What does a strategy game look like if you only look at the minimap? I decided to recently explore this idea by returning to the classic Age of Empires II.
I began by looking at a match with three AI players competing on a medium sized map. Here’s the starting state:
By capturing a screenshot of the minimap every few seconds, we can create a time-lapse of the game. Each frame of the video below represents two seconds of real time. At 24 frames per second, the two hour game now takes a much more reasonable two and a half minutes:
Here’s the same match with the background removed. Reminds of me bacteria fighting it out in a petri dish:
Compositing the frames on top of each other revealed this thing:
While mean blending all the frames revealed common paths through the map:
To better show movement and action, I also tried looking only at the visual differences between each frame:
And here’s a visual representation of the each color’s coverage:
Combining the frames of the above video into a single image going left to right, we get:
Watching the time-lapse of the AI’s behavior was fascinating, so I decided to capture a number of other matches to see what they would look like. Unless otherwise noted, all of them used the following setup:
- Age of Empires II HD edition
- Conquest on random map
- Randomly selected teams
- Starting in the post imperial age
- AI at standard difficulty
Here’s the match from earlier, plus three replays of it. Each one evolves differently despite the same starting conditions:
In these time-lapses, you can also start to make out patterns in the AI’s behavior. Much of it is rather nonsensical—at least at the standard difficulty—with the AI attacking by sending a line of units towards the target or retreating right as it has amassed an army at the edge of the enemy’s defenseless town.
Three player matches are particularly interesting because of their dynamics. Sometimes two players gang up on the third, sometimes there’s a royal rumble in the center of the map, and sometimes the third player executes a sneak attack while players one and two bash it out (the AI is not smart enough to actually plan out any of these maneuvers, they just emerge naturally).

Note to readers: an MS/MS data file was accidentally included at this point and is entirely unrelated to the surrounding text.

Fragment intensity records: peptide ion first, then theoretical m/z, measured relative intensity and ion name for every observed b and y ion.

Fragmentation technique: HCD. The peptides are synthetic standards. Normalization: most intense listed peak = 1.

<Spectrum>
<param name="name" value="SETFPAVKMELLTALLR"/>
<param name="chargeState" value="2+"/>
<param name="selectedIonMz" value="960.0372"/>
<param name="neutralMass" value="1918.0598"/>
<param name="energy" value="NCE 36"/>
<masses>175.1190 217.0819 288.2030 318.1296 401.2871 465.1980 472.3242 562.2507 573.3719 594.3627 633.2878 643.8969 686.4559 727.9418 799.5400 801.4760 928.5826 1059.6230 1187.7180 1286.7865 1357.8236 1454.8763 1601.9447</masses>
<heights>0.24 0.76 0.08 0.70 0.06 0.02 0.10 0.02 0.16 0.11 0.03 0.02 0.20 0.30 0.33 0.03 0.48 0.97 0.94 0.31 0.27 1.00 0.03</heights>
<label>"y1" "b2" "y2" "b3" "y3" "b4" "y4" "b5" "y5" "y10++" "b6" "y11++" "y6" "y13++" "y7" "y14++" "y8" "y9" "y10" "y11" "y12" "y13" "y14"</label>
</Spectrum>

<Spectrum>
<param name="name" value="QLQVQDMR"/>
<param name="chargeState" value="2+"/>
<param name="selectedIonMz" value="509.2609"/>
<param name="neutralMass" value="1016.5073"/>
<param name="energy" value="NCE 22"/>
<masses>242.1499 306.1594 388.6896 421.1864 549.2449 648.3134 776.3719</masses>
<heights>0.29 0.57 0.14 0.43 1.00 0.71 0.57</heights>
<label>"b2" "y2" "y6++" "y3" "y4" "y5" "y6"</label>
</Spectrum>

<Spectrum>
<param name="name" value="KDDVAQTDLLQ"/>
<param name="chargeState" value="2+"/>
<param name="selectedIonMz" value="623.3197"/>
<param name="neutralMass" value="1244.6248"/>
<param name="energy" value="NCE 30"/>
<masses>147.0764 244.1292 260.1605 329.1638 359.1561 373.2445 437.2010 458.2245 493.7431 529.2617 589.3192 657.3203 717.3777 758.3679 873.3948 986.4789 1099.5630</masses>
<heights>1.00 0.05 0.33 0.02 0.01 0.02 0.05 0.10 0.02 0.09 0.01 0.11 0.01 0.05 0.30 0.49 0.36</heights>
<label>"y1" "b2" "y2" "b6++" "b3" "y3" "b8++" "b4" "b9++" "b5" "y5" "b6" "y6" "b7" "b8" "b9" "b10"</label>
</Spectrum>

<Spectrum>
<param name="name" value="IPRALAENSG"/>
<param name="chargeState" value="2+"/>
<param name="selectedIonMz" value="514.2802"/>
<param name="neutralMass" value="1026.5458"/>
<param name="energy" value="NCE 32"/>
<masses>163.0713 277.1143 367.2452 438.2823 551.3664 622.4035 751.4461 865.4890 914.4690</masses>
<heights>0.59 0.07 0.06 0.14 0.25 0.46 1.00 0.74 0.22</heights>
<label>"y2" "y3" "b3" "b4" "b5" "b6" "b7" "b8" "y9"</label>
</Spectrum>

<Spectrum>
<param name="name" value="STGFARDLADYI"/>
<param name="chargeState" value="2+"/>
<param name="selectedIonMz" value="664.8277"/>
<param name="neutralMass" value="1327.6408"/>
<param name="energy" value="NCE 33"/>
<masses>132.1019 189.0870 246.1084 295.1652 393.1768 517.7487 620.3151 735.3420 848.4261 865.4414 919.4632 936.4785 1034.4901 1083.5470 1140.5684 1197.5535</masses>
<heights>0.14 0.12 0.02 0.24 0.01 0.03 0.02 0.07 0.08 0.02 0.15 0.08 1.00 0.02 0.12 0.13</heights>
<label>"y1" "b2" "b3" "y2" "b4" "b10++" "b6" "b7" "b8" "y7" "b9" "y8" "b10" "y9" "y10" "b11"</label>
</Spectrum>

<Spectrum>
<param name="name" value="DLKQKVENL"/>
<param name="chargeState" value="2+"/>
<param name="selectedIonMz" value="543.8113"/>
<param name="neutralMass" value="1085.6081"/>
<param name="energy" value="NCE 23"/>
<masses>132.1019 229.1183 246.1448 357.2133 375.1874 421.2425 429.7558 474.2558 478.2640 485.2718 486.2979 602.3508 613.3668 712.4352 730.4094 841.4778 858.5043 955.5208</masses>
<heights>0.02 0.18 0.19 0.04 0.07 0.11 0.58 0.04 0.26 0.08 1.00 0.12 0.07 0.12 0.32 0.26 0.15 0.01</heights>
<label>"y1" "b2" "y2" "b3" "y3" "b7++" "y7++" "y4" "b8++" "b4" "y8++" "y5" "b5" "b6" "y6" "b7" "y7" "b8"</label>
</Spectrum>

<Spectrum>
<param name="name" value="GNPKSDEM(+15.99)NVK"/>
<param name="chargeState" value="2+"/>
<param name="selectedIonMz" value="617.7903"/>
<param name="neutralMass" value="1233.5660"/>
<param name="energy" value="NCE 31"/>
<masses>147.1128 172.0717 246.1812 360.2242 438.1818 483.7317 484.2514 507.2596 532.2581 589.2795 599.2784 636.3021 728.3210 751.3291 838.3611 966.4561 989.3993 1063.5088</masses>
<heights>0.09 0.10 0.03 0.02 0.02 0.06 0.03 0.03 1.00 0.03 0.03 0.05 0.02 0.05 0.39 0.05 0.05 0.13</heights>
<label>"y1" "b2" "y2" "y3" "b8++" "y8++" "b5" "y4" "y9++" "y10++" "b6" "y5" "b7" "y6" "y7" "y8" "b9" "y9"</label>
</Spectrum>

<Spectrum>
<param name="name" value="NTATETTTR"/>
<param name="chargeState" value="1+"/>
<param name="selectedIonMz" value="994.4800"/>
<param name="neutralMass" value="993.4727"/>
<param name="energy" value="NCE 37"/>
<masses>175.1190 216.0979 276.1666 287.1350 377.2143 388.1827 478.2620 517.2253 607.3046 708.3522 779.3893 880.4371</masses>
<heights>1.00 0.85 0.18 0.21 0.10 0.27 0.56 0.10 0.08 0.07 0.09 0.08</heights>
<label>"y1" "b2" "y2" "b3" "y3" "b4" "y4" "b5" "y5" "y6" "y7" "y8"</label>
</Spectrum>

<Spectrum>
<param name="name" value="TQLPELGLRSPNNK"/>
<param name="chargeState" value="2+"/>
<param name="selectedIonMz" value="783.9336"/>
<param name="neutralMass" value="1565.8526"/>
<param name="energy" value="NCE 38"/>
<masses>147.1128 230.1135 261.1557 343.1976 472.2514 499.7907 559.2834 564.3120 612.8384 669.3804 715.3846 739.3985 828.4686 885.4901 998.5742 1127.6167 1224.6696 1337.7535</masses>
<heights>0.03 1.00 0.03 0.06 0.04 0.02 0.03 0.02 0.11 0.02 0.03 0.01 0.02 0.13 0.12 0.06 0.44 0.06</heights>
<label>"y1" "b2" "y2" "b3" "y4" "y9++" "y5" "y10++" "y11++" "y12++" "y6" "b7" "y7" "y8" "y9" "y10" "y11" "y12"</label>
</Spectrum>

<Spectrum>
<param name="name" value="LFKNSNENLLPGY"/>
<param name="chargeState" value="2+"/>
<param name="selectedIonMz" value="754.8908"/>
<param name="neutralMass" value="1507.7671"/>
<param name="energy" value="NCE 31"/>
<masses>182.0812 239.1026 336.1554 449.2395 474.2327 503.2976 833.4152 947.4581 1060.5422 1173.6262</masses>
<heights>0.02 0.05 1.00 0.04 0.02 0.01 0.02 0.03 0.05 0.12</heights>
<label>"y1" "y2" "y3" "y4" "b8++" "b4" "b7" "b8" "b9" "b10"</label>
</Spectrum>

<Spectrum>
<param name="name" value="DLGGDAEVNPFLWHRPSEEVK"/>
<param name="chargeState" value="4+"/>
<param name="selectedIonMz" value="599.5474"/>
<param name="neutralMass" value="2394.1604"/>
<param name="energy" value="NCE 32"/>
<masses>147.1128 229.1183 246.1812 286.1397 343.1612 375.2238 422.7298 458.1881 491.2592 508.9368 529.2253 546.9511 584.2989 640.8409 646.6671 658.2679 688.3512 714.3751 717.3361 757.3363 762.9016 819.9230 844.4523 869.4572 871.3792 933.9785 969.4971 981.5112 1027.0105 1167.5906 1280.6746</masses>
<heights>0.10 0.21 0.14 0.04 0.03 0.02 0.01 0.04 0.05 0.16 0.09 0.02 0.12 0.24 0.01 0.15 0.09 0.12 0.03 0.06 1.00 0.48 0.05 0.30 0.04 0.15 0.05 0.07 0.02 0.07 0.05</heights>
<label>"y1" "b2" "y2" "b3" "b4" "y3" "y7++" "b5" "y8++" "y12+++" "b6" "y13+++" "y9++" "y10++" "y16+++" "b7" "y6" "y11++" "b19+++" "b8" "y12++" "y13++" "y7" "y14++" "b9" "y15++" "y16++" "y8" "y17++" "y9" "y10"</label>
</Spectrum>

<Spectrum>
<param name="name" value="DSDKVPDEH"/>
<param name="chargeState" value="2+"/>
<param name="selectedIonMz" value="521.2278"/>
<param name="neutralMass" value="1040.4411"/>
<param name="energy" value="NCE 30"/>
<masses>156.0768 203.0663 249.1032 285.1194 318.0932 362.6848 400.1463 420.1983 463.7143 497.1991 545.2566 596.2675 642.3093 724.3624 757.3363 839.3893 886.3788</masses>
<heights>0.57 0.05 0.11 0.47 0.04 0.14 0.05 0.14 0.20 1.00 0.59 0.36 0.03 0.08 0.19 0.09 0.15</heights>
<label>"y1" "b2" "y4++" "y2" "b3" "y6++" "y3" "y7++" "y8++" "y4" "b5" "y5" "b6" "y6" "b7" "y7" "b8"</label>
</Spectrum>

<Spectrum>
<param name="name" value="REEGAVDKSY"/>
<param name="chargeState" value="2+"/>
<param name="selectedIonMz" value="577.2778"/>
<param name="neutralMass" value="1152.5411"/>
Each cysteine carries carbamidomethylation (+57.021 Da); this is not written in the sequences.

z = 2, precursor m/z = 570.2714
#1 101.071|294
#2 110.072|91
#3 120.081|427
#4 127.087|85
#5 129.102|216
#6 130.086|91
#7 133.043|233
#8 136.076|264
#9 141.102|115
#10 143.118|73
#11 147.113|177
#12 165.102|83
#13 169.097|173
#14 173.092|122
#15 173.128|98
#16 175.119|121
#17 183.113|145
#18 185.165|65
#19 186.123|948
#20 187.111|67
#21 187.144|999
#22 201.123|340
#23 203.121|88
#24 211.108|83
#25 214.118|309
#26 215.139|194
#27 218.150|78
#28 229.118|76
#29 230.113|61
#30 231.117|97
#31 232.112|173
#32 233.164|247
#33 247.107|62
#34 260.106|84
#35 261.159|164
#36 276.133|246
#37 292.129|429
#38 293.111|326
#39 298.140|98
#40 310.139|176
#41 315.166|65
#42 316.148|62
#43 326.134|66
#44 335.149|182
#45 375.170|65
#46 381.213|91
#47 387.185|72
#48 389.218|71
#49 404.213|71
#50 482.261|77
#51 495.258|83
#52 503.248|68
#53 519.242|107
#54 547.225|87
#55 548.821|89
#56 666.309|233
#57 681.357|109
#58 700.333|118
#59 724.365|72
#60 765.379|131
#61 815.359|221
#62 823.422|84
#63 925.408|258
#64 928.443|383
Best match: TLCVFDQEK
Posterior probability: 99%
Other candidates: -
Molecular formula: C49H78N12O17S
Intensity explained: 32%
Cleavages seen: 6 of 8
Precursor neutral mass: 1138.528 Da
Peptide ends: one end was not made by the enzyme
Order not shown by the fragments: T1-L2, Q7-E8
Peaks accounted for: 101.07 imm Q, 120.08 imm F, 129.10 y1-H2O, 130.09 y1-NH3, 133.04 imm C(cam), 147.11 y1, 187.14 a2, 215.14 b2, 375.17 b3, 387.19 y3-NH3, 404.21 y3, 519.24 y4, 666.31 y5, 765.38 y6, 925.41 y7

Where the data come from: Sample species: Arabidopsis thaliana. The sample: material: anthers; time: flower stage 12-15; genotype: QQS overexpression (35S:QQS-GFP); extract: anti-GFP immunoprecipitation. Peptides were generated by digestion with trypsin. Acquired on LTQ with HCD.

The lack of these dynamics makes two player matches shorter and generally less interesting. Here are a few of those:
Things improve again when we move to four player matches. In these, the fourth player is often eliminated early on, resulting in a three player match again.
I captured most of these matches by letting them run overnight. Most lasted an hour or two, but a few stabilized into stalemates. In four player match below for example, things started out exciting before the AI seems to have gotten stuck. Having exploited all land resources, blue and yellow just gave up while red continued happily fishing away forever.
Eight player matches are more chaotic. These matches involved four, two player teams:
- Red + blue
- Cyan + purple
- Gray + orange
- Yellow + green
One of the games had almost zero combat:
Of course there are plenty of other ways to look at the data besides a time-lapse, one of the more interesting approaches coming from projecting the 2D slices of the minimap into a three dimensional volume. I used ImageJ for this analysis.
Here’s the original match as a 3D volume:
The z axis (shown vertically here) is time. In the volume, buildings form solid vertical lines since they never move between construction and being destroyed.
Zooming in, we can also see the movement of troops and villagers through space and time. These look like little passageways:
Especially cool are the faint, spiraling trails of scouts moving through the map. These are much clearer in 2 player matches:
Eight player matches on the other hand are pretty much a mess.
Finally, by taking a 2D through the slices of the volume, we can look at individual planes of the map over time:
While the 3D projections are neat, I still find the simple time-lapses the most interesting. The minimap is very much a petri dish view of the game with each side reduced to a splotch of colored pixels, and somehow it’s fascinating to watch to watch the colors surge, retreat, and conquer. Maybe that’s what all combat looks like from high enough up.
You can find the scripts used for this project here. They are super rough so your milage with them may vary. It might be fun to apply these same techniques to other games, and are surely plenty of other neat ways to look at data like this too. Let me know if you create anything interesting.